One of the key features of steel companies’ 2Q16 financial performance has been lower-than-expected revenues. All the steel companies in our coverage of stocks missed consensus revenue estimates in 2Q16. We should note that steel companies’ revenues are functions of shipments and average selling prices. Steel companies’ shipments generally depend on end-user demand as well as on import penetration.
Steel production is a key driver of steel companies’ performance, so it’s important for investors in the metals and mining space to follow quarterly production and shipment data. Steel companies don’t have much pricing power due to the commoditized nature of their business, and so changes in shipments tend to determine how one company’s revenue changes compare to others.
The graph above shows different steel companies 2Q16 shipments. Steel Dynamics’ (STLD) reported a 10.3% YoY (year-over-year) increase in its steel shipments—the highest yearly increase in our coverage of stocks. Notably, STLD’s 2Q16 revenues were only a tad short of analysts’ expectations. Most other steel companies missed revenue estimates by a much wider margin.
Nucor’s (NUE) 2Q16 steel shipments rose 6.7% as compared to the corresponding quarter last year. U.S. Steel’s (X) and ArcelorMittal’s (MT) 2Q16 steel shipments were almost similar to their respective 2Q15 shipments. AK Steel (AKS) has been an outlier and its steel shipments fell by more than 14% YoY in 2Q16.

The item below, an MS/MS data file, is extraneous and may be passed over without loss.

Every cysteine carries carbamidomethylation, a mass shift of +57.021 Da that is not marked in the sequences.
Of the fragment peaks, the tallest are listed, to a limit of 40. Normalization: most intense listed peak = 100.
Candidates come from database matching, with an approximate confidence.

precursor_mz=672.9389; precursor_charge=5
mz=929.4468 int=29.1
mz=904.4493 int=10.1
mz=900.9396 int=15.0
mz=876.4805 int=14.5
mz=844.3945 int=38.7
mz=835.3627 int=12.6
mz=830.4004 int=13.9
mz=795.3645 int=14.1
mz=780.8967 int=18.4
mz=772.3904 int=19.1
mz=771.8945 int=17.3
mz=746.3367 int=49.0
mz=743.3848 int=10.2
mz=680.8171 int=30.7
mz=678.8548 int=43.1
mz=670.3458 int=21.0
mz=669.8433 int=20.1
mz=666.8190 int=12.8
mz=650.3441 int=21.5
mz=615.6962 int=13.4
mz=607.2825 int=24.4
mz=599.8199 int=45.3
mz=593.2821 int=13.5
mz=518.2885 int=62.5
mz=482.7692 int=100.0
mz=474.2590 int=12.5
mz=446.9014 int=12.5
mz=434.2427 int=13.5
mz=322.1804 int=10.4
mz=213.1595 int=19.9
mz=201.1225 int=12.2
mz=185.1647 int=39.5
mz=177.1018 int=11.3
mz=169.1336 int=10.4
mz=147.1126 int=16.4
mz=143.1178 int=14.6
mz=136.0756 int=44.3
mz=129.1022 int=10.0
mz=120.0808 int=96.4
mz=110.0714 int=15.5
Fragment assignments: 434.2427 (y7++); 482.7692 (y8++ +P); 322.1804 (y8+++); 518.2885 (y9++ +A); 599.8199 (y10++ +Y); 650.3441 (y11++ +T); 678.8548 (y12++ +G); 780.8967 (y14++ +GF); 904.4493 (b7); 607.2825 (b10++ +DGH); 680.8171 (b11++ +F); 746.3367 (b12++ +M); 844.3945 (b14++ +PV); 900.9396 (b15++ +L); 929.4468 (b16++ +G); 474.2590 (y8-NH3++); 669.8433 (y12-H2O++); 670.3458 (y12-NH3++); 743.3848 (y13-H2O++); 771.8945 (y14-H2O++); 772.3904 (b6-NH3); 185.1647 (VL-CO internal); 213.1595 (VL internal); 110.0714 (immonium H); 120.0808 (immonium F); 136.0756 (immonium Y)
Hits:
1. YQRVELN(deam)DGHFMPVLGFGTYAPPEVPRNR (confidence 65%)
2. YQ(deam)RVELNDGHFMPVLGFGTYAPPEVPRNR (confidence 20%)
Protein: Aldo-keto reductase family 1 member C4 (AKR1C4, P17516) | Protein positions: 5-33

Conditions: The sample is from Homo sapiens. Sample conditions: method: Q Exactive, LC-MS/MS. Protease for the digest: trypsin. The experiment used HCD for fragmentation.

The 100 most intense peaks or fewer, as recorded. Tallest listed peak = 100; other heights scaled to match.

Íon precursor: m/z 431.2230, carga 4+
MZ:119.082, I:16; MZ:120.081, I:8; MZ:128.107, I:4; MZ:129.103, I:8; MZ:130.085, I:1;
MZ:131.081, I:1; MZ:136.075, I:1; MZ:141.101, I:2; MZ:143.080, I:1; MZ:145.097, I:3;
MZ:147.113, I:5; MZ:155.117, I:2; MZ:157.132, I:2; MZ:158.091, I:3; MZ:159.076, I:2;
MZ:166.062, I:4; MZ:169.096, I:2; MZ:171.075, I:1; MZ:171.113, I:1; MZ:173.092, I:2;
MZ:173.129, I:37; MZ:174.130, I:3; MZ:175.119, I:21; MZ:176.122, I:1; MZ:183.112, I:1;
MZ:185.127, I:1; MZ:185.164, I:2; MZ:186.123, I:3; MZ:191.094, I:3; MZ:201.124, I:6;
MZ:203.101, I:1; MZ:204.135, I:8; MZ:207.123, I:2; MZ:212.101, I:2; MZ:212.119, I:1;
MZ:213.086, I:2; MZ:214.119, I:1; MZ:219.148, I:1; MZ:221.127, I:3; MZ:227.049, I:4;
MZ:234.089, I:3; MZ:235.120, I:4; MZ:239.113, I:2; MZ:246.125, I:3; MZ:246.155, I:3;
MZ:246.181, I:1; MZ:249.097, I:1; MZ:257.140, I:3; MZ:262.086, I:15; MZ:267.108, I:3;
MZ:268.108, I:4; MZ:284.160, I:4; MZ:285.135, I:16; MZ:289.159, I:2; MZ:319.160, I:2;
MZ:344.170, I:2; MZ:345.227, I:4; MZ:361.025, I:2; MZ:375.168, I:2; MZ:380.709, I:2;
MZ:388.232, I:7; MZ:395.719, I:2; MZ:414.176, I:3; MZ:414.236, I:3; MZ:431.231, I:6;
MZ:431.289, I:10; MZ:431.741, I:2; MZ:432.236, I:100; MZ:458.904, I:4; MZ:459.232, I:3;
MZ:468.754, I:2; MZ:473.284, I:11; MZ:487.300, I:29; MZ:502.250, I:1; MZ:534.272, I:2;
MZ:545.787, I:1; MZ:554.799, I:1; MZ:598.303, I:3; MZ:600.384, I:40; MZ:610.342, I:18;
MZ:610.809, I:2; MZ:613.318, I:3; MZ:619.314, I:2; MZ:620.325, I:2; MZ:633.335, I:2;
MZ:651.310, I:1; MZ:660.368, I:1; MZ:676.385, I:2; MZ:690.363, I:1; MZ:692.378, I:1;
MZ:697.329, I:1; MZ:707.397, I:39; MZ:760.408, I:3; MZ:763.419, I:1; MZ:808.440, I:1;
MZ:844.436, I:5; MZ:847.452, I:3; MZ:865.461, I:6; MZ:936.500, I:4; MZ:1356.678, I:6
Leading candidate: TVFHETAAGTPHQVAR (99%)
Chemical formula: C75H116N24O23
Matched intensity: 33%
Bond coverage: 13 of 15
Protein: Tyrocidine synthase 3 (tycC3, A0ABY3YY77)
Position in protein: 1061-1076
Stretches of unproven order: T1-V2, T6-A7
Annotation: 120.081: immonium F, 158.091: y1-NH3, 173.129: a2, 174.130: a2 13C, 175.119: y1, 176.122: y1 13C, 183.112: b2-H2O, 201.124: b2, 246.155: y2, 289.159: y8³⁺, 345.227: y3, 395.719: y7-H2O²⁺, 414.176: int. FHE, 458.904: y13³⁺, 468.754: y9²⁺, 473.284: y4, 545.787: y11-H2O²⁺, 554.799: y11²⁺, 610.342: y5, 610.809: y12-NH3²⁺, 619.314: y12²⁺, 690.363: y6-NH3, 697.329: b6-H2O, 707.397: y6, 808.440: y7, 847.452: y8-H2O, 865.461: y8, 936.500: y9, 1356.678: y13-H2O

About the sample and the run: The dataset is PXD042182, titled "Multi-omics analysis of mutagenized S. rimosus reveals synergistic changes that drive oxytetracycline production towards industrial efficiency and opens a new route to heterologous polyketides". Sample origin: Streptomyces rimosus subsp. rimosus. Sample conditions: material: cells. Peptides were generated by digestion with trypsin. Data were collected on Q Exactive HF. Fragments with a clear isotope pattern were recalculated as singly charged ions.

We should note that US steel producers have deliberately kept supply tight in 2016. Although it has negatively impacted their steel shipments, it has led to higher lead times in domestic markets, which are supporting steel prices.
Investors looking to diversify the risk of investing in a single security might also consider the SPDR S&P Global Natural Resources ETF (GNR). Almost one-quarter of GNR’s holdings are invested in steel and other metal companies.
In the next part of the series, we’ll look at different steel companies’ 2Q16 average selling prices.